Module 4: Glossary of Oral Health Terminology



To increase understanding of the terminology used in oral health care, a glossary has been provided as a handout. The goal of this module is to increase understanding around the terminology of oral health care in general as well as that specific to PLWHA. Many of these terms are referenced throughout the curriculum and thus, this module is a useful reference tool to maximize comprehension and, utility as well as improve overall oral health literacy for clinic staff, and improve communication between medical providers and dental clinicians. Where applicable, this handout can be modified and provided to patients to include those terms used in patient-provider conversations.

Materials Needed

Copies of the glossary should be printed for distribution to each person.


A glossary handout of common oral health terminology begins on the following page to facilitate printing and photocopying.

Module 4: Glossary of Oral Health Terminology

Unless otherwise indicated, the definitions below are from the American Dental Association (ADA). The ADA is a national standards development organization for oral health. Additional oral health terminology is available at:

abscess: Acute or chronic localized inflammation, probably with a collection of pus, associated with tissue destruction and, frequently, swelling; usually secondary to infection.

abscess, acute periradicular or acute apical: An inflammatory reaction to pulpal infection and necrosis characterized by rapid onset, spontaneous pain, tenderness of the tooth to pressure, pus formation and eventual swelling of associated tissues. May also be known as acute periapical abscess, acute alveolar abscess, dentoalveolar abscess, phoenix abscess, recrudescent abscess, and secondary apical abscess.

abscess, chronic periradicular or chronic periapical: An inflammatory reaction to pulpal infection and necrosis characterized by gradual onset, little or no discomfort and the intermittent discharge of pus through an associated sinus tract. May also be known as chronic alveolar abscess, chronic apical abscess, chronic dentoalveolar abscess, suppurative apical periodontitis, and suppurative periradicular periodontitis.

abutment: A tooth or implant fixture used as a support for a prosthesis.

abutment crown: Artificial crown also serving for the retention or support of a dental prosthesis.

accession: Addition of a test specimen, previously collected by a health care provider, to a laboratory specimen collection; recording of essential specimen identification data in a laboratory-maintained file in chronological order of laboratory specimen acquisition; assignment to the specimen of an identification code.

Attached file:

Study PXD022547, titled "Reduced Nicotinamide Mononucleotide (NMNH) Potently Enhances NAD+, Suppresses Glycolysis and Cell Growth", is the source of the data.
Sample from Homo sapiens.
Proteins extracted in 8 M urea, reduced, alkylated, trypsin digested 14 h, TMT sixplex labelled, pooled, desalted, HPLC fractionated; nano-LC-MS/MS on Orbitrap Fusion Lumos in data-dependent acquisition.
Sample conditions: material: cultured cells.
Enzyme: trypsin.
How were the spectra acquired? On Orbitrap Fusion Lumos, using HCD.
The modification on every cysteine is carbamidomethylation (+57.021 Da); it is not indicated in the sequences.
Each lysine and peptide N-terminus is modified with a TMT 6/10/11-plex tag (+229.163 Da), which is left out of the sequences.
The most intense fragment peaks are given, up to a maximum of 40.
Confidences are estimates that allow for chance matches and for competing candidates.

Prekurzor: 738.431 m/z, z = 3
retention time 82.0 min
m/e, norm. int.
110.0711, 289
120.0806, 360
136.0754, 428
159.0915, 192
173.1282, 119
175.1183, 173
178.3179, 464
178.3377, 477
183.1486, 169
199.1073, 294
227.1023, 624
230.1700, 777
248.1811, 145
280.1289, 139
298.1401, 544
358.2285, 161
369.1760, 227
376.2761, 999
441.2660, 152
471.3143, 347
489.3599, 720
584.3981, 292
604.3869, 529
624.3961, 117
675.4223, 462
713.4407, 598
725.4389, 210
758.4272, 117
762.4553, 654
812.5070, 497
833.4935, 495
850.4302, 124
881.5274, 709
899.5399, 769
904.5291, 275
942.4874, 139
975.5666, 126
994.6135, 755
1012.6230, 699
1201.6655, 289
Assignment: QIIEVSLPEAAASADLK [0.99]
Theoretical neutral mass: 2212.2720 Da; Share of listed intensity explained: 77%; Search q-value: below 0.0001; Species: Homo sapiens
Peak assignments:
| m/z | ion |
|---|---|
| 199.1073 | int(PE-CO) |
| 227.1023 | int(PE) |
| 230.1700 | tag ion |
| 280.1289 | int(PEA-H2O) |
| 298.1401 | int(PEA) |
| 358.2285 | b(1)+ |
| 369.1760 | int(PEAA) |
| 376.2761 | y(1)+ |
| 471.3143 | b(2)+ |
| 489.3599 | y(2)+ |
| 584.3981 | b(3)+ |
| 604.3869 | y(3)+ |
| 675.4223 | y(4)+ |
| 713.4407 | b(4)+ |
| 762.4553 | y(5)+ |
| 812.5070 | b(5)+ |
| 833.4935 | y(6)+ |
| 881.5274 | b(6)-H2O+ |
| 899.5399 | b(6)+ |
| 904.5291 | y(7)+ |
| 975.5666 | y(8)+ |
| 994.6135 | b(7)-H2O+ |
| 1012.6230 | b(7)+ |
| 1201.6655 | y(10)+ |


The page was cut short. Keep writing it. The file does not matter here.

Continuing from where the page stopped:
acid etching: Use of an acidic chemical substance to prepare the tooth enamel and/or dentin surface to provide retention for bonding.

adhesion: State in which two surfaces are held together by chemical or physical forces or both with or without the aid of an adhesive. Adhesion is one aspect of bonding.

adhesive: Any substance that joins or creates close adherence of two or more surfaces. Intermediate material that causes two materials to adhere to each other.

adjunctive: A secondary treatment in addition to the primary therapy.

administrative costs: Overhead expenses incurred in the operation of a dental benefit program, exclusive of costs of dental services provided.

administrative services only (ASO): An arrangement under which a third party, for a fee, processes claims and handles paperwork for a self-funded group. This frequently includes all insurance company services (actuarial services, underwriting, benefit description, etc.) except assumption of risk.

administrator: One who manages or directs a dental benefit program on behalf of the program’s sponsor. See dental benefit organization: third-party administrator.

adult dentition: The permanent teeth of adulthood that either replace the primary dentition or erupt distally to the primary molars.

adverse selection: A statistical condition within a group when there is a greater demand for dental services and/ or more services necessary than the average expected for that group.

allogenic: Belonging to the same species, but genetically different. See graft.

alloplastic: Refers to synthetic material often used for tissue augmentation or replacement.

allowable charge: The maximum dollar amount on which benefit payment is based for each dental procedure as calculated by the third-party payer.

alloy: Compound combining two or more elements having properties not existing in any of the single constituent elements. Sometimes used to refer to amalgam.

alternate benefit: A provision in a dental plan contract that allows the third-party payer to determine the benefit based on an alternative procedure that is generally less expensive than the one provided or proposed.